|Subject: AU: UN admits to talks with Major
UN admits to talks with Major Reinado's lawyers
By Mark Dodd in Dili
March 14, 2007 12:00
THE UN has admitted holding talks with the lawyers for East Timor army fugitive Alfredo Reinado after twice denying it was involved in negotiations to secure his surrender.
Asked on Sunday and on Monday whether Atul Khare, the head of the UN mission in East Timor, had been involved in talks with Major Reinado's lawyers about a possible deal, UN spokeswoman Allison Cooper said he had not.
But presented with evidence obtained by The Australian, the UN has now admitted holding talks with Benevides Correia Baros, president of the East Timor Lawyers Association, who is representing Reinado.
Reinado, an Australian-trained East Timorese army officer, was commander of the country's military police unit, but deserted last May. He is wanted for alleged involvement in political violence.
In a statement released late on Monday evening, Ms Cooper said Mr Baros, in his capacity as Major Reinado's lawyer, met Mr Khare last week. During the talks, the UN chief told Mr Baros that Major Reinado had to face justice.
"All actions taken by UNMIT (the UN Integrated Mission in Timor Leste) in relation to Alfredo Reinado have been consistent with its mandated task to support the Government of Timor Leste (East Timor) and all relevant institutions to consolidate stability," Ms Cooper said.
But it is understood the Australian Defence Force is uneasy about any UN role involving Major Reinado.
The ADF regards the UN's admission that it has been involved in talks as a breach of an undertaking it gave last week to stay clear of dealings involving the country's most wanted man.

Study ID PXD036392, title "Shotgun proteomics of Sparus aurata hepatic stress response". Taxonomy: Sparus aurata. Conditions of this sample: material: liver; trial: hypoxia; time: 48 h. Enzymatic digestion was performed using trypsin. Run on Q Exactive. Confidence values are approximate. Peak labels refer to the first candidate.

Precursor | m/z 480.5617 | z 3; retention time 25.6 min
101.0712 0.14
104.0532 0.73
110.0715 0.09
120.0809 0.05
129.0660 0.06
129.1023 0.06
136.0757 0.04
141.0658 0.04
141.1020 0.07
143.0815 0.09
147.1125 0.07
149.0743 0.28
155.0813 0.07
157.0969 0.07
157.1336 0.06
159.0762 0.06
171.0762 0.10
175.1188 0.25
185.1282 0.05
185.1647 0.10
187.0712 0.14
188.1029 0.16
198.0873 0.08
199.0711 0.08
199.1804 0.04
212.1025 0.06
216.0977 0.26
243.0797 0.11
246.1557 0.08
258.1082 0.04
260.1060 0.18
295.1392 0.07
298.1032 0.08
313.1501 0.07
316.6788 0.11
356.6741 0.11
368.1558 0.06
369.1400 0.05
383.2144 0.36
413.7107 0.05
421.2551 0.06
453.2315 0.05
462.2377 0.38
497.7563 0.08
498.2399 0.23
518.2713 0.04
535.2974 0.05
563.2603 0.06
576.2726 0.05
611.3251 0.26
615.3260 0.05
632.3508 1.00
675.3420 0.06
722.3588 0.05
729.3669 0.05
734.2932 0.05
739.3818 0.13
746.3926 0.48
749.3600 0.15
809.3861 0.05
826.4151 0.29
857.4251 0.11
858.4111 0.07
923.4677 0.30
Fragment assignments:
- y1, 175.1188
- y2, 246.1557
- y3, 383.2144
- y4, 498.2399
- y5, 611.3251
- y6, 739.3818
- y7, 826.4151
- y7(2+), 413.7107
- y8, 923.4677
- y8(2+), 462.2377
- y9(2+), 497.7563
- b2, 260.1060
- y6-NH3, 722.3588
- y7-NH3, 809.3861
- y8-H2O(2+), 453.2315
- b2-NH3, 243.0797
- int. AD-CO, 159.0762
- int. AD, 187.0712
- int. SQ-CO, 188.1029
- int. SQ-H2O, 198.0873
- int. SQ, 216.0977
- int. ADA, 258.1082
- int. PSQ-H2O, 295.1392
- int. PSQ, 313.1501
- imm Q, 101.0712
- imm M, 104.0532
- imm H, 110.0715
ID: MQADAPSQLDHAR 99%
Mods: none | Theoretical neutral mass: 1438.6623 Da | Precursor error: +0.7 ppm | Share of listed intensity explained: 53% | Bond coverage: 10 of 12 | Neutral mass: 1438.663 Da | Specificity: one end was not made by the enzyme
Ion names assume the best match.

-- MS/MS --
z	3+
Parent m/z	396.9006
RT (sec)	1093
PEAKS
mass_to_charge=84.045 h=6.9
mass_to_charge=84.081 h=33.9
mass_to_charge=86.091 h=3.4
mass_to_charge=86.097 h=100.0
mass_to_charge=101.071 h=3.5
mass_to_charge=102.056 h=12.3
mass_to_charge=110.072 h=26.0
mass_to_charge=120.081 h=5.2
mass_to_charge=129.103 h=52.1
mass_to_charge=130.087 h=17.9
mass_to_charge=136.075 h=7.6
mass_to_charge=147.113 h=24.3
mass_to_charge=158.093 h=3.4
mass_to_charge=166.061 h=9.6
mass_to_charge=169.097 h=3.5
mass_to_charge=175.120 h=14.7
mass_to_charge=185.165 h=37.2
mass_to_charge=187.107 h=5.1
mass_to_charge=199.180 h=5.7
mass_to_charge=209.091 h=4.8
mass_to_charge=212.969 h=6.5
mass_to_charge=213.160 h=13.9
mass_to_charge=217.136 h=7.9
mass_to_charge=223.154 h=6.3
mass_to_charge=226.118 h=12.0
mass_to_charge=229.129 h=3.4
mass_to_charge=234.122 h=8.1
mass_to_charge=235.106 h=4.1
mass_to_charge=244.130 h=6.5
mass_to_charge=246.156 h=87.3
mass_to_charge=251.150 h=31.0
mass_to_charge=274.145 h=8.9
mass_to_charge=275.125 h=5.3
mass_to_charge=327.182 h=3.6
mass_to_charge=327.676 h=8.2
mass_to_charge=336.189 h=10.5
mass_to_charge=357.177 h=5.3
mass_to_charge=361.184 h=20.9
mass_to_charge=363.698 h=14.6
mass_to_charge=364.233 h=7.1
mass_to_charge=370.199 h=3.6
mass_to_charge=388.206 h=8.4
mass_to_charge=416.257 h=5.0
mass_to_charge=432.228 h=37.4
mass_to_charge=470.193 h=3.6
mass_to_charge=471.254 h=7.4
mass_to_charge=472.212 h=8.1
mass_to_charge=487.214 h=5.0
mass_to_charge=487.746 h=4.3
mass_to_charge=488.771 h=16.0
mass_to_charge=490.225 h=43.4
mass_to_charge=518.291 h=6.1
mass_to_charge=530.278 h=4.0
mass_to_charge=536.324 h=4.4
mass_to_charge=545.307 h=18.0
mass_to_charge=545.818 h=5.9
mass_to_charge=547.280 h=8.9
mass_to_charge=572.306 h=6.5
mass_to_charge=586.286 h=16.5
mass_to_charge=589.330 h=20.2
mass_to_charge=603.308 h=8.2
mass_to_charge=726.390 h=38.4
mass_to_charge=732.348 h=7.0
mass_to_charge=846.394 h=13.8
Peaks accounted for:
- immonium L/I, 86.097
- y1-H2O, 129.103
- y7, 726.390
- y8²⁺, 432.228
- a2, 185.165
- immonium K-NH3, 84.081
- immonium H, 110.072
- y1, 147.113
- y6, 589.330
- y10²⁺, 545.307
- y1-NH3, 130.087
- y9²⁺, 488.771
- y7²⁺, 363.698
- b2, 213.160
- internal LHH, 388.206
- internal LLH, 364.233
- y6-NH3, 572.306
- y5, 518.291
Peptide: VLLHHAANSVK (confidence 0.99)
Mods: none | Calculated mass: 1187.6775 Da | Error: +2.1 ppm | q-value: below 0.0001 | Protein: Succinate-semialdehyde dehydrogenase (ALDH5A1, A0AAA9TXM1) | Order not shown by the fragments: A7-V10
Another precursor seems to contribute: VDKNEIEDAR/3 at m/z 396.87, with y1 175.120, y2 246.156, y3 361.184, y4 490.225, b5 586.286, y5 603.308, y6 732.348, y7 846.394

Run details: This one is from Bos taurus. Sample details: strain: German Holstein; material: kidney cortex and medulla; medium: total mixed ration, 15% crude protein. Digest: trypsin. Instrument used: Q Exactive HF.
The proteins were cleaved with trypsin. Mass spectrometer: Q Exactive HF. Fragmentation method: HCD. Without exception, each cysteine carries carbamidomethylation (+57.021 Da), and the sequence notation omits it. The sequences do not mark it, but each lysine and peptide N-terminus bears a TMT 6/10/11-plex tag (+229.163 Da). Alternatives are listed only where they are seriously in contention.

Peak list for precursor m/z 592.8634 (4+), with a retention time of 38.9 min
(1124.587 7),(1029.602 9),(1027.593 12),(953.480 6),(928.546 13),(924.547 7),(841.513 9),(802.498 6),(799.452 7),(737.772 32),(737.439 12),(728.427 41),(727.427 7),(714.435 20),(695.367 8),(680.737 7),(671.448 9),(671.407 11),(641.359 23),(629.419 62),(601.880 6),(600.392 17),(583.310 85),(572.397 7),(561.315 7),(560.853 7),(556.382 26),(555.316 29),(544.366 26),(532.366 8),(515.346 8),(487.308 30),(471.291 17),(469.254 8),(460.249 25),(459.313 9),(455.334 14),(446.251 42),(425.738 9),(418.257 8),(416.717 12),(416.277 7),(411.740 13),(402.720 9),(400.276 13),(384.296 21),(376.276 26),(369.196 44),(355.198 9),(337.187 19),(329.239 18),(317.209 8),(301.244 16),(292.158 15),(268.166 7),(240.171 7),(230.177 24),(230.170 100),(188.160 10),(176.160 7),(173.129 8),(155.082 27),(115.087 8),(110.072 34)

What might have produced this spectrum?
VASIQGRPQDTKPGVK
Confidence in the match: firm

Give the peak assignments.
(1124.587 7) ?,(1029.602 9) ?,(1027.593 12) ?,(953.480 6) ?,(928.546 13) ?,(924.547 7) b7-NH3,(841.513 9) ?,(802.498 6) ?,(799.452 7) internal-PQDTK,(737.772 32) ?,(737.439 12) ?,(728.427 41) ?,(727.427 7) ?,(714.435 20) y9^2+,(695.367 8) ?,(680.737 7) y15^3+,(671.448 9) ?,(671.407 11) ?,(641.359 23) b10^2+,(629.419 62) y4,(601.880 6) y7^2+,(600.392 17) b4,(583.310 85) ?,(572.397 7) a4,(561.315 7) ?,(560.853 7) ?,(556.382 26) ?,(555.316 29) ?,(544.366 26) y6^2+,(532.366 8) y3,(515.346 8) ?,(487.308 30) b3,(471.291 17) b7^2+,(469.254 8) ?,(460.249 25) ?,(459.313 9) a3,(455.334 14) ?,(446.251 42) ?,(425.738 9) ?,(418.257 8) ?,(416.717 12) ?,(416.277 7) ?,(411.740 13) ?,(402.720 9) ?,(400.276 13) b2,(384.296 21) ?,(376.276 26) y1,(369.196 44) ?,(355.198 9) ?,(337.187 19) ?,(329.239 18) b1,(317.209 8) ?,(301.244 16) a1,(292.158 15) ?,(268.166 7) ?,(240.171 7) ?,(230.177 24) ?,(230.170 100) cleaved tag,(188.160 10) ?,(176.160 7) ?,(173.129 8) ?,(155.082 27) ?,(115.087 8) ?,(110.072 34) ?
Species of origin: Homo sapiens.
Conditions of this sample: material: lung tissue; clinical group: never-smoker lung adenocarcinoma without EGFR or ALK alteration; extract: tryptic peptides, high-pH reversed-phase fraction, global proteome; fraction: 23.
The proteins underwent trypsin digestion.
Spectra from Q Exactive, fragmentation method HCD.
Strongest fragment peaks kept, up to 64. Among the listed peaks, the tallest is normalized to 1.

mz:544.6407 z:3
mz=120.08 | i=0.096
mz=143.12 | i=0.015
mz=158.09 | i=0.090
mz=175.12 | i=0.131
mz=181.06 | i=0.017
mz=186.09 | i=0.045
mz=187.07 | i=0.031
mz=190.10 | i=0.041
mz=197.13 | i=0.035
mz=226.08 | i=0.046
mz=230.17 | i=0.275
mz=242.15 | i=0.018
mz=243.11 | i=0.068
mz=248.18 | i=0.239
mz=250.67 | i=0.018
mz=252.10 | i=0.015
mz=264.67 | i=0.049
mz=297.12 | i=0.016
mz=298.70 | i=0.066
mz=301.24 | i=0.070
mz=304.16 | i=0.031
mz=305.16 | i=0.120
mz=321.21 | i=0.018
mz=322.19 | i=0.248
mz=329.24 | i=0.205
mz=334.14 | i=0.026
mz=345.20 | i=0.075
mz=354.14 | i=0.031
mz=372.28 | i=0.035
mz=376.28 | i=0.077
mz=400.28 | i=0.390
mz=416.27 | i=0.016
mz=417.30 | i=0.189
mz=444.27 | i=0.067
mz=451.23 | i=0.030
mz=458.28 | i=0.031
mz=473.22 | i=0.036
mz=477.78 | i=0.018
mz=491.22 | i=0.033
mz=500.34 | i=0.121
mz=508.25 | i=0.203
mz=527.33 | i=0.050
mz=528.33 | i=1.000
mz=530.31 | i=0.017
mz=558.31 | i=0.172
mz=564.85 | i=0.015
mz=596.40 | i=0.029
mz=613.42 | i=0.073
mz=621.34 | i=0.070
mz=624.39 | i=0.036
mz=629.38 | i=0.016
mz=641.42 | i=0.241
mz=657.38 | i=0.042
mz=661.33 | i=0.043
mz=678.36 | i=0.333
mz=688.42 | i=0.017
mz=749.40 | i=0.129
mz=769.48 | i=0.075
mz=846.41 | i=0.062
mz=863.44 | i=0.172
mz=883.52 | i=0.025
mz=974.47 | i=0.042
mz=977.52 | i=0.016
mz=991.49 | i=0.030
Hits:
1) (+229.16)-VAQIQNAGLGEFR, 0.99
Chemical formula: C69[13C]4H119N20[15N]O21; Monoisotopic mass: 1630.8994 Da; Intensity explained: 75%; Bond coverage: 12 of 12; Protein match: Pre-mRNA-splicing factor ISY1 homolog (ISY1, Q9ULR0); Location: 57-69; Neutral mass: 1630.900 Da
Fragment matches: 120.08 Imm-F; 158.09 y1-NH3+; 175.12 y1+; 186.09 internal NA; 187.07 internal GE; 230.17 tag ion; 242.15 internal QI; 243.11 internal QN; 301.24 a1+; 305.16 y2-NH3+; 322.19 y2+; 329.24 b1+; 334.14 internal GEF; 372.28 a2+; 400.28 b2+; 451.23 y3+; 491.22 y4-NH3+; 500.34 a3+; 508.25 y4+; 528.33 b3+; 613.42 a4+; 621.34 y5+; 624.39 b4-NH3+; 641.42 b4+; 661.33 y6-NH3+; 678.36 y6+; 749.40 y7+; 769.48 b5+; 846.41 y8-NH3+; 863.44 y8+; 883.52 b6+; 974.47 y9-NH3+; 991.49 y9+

Canberra, which is uneasy about the prospect of Australian troops becoming mired in East Timor's political problems, is believed to share the ADF's concerns about the UN action.
"A perception other parties are prepared to negotiate with Reinado could undermine the ongoing operation to secure his arrest," a Western diplomatic source in Dili said.
Last May, Major Reinado and 20 heavily armed military police fled into the hills in support of 590 soldiers who were protesting against alleged discrimination within the ranks of the East Timor Defence Force.
He faces treason charges for his involvement in last year's political violence, notably a gun battle with government soldiers on the outskirts of Dili that left five dead and 10 injured.
He was arrested last year but in late August led a breakout from Dili's Becora prison with 56 other inmates and has since been on the run.
Earlier this month, Major Reinado looted 25 automatic weapons, two-way radios and bullet-proof vests from two police border posts before retreating to the southern town of Same.
That led President Xanana Gusmao to ask the Australian-led peacekeeping force in Dili to make an arrest.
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